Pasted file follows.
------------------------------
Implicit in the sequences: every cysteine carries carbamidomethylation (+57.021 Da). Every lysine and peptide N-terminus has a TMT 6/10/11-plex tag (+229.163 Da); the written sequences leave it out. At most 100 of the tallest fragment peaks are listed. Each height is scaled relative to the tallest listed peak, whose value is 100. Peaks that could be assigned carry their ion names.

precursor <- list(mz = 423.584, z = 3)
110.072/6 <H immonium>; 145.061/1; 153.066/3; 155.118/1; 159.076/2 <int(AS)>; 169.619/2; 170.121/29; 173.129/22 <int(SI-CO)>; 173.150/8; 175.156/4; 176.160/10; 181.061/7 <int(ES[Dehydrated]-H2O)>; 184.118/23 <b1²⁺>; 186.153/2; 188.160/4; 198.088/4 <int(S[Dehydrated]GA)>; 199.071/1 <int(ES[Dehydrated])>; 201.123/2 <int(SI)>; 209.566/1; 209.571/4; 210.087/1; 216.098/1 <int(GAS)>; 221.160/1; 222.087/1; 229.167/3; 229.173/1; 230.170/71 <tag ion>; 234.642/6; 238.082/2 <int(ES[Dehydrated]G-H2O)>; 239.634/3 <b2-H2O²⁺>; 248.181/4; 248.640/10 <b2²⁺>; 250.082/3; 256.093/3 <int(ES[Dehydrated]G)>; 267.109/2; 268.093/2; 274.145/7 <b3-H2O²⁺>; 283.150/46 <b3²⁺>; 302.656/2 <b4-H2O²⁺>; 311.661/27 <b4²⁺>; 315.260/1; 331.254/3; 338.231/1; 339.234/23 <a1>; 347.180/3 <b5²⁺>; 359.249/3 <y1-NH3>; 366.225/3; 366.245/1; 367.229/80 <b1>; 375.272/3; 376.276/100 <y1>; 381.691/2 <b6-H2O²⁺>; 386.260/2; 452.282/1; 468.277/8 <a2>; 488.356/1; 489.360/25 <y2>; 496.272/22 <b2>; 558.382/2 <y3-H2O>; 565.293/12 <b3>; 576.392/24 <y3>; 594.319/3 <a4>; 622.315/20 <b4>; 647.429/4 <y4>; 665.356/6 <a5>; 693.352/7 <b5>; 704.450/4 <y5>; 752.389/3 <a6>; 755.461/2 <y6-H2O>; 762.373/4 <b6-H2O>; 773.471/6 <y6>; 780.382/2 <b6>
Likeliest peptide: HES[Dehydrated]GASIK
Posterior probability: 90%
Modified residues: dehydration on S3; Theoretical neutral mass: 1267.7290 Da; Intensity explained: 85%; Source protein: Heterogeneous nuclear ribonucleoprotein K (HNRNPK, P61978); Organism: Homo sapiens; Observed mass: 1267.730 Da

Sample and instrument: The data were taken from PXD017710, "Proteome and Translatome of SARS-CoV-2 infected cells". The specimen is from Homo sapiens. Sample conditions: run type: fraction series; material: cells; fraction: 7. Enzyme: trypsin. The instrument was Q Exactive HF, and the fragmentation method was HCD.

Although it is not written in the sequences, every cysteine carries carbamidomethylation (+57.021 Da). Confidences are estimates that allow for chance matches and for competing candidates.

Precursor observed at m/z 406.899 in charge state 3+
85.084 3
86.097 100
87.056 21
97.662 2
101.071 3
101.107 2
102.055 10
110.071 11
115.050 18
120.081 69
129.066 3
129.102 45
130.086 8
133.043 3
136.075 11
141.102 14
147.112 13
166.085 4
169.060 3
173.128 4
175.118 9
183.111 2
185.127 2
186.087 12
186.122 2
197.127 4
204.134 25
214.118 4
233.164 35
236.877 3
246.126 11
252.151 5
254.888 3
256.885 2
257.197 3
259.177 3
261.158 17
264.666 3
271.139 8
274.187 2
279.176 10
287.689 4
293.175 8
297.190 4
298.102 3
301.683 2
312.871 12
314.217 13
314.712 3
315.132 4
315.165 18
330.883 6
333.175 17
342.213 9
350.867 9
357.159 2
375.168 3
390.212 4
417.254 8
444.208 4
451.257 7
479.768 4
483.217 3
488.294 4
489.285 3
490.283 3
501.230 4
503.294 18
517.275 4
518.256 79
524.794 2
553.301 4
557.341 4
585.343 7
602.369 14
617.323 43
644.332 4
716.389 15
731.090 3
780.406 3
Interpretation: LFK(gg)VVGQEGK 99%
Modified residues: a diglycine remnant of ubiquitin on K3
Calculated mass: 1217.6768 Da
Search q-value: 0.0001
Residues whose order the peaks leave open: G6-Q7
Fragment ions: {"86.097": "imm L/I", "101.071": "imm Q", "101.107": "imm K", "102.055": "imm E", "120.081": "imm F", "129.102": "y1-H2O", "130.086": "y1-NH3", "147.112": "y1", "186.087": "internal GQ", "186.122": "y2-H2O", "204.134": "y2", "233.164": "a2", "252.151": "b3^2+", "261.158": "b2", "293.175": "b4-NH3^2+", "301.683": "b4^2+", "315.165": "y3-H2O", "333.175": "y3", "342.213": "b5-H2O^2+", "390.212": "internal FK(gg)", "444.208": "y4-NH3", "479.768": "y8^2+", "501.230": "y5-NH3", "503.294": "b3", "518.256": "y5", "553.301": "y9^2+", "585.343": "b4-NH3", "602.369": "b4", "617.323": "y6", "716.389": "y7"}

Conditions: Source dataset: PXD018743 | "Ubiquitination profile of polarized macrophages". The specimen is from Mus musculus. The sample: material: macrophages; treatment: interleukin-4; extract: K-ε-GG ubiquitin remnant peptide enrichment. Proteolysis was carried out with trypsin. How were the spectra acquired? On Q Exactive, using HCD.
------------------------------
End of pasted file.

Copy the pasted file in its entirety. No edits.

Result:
Implicit in the sequences: every cysteine carries carbamidomethylation (+57.021 Da). Every lysine and peptide N-terminus has a TMT 6/10/11-plex tag (+229.163 Da); the written sequences leave it out. At most 100 of the tallest fragment peaks are listed. Each height is scaled relative to the tallest listed peak, whose value is 100. Peaks that could be assigned carry their ion names.

precursor <- list(mz = 423.584, z = 3)
110.072/6 <H immonium>; 145.061/1; 153.066/3; 155.118/1; 159.076/2 <int(AS)>; 169.619/2; 170.121/29; 173.129/22 <int(SI-CO)>; 173.150/8; 175.156/4; 176.160/10; 181.061/7 <int(ES[Dehydrated]-H2O)>; 184.118/23 <b1²⁺>; 186.153/2; 188.160/4; 198.088/4 <int(S[Dehydrated]GA)>; 199.071/1 <int(ES[Dehydrated])>; 201.123/2 <int(SI)>; 209.566/1; 209.571/4; 210.087/1; 216.098/1 <int(GAS)>; 221.160/1; 222.087/1; 229.167/3; 229.173/1; 230.170/71 <tag ion>; 234.642/6; 238.082/2 <int(ES[Dehydrated]G-H2O)>; 239.634/3 <b2-H2O²⁺>; 248.181/4; 248.640/10 <b2²⁺>; 250.082/3; 256.093/3 <int(ES[Dehydrated]G)>; 267.109/2; 268.093/2; 274.145/7 <b3-H2O²⁺>; 283.150/46 <b3²⁺>; 302.656/2 <b4-H2O²⁺>; 311.661/27 <b4²⁺>; 315.260/1; 331.254/3; 338.231/1; 339.234/23 <a1>; 347.180/3 <b5²⁺>; 359.249/3 <y1-NH3>; 366.225/3; 366.245/1; 367.229/80 <b1>; 375.272/3; 376.276/100 <y1>; 381.691/2 <b6-H2O²⁺>; 386.260/2; 452.282/1; 468.277/8 <a2>; 488.356/1; 489.360/25 <y2>; 496.272/22 <b2>; 558.382/2 <y3-H2O>; 565.293/12 <b3>; 576.392/24 <y3>; 594.319/3 <a4>; 622.315/20 <b4>; 647.429/4 <y4>; 665.356/6 <a5>; 693.352/7 <b5>; 704.450/4 <y5>; 752.389/3 <a6>; 755.461/2 <y6-H2O>; 762.373/4 <b6-H2O>; 773.471/6 <y6>; 780.382/2 <b6>
Likeliest peptide: HES[Dehydrated]GASIK
Posterior probability: 90%
Modified residues: dehydration on S3; Theoretical neutral mass: 1267.7290 Da; Intensity explained: 85%; Source protein: Heterogeneous nuclear ribonucleoprotein K (HNRNPK, P61978); Organism: Homo sapiens; Observed mass: 1267.730 Da

Sample and instrument: The data were taken from PXD017710, "Proteome and Translatome of SARS-CoV-2 infected cells". The specimen is from Homo sapiens. Sample conditions: run type: fraction series; material: cells; fraction: 7. Enzyme: trypsin. The instrument was Q Exactive HF, and the fragmentation method was HCD.

Although it is not written in the sequences, every cysteine carries carbamidomethylation (+57.021 Da). Confidences are estimates that allow for chance matches and for competing candidates.

Precursor observed at m/z 406.899 in charge state 3+
85.084 3
86.097 100
87.056 21
97.662 2
101.071 3
101.107 2
102.055 10
110.071 11
115.050 18
120.081 69
129.066 3
129.102 45
130.086 8
133.043 3
136.075 11
141.102 14
147.112 13
166.085 4
169.060 3
173.128 4
175.118 9
183.111 2
185.127 2
186.087 12
186.122 2
197.127 4
204.134 25
214.118 4
233.164 35
236.877 3
246.126 11
252.151 5
254.888 3
256.885 2
257.197 3
259.177 3
261.158 17
264.666 3
271.139 8
274.187 2
279.176 10
287.689 4
293.175 8
297.190 4
298.102 3
301.683 2
312.871 12
314.217 13
314.712 3
315.132 4
315.165 18
330.883 6
333.175 17
342.213 9
350.867 9
357.159 2
375.168 3
390.212 4
417.254 8
444.208 4
451.257 7
479.768 4
483.217 3
488.294 4
489.285 3
490.283 3
501.230 4
503.294 18
517.275 4
518.256 79
524.794 2
553.301 4
557.341 4
585.343 7
602.369 14
617.323 43
644.332 4
716.389 15
731.090 3
780.406 3
Interpretation: LFK(gg)VVGQEGK 99%
Modified residues: a diglycine remnant of ubiquitin on K3
Calculated mass: 1217.6768 Da
Search q-value: 0.0001
Residues whose order the peaks leave open: G6-Q7
Fragment ions: {"86.097": "imm L/I", "101.071": "imm Q", "101.107": "imm K", "102.055": "imm E", "120.081": "imm F", "129.102": "y1-H2O", "130.086": "y1-NH3", "147.112": "y1", "186.087": "internal GQ", "186.122": "y2-H2O", "204.134": "y2", "233.164": "a2", "252.151": "b3^2+", "261.158": "b2", "293.175": "b4-NH3^2+", "301.683": "b4^2+", "315.165": "y3-H2O", "333.175": "y3", "342.213": "b5-H2O^2+", "390.212": "internal FK(gg)", "444.208": "y4-NH3", "479.768": "y8^2+", "501.230": "y5-NH3", "503.294": "b3", "518.256": "y5", "553.301": "y9^2+", "585.343": "b4-NH3", "602.369": "b4", "617.323": "y6", "716.389": "y7"}

Conditions: Source dataset: PXD018743 | "Ubiquitination profile of polarized macrophages". The specimen is from Mus musculus. The sample: material: macrophages; treatment: interleukin-4; extract: K-ε-GG ubiquitin remnant peptide enrichment. Proteolysis was carried out with trypsin. How were the spectra acquired? On Q Exactive, using HCD.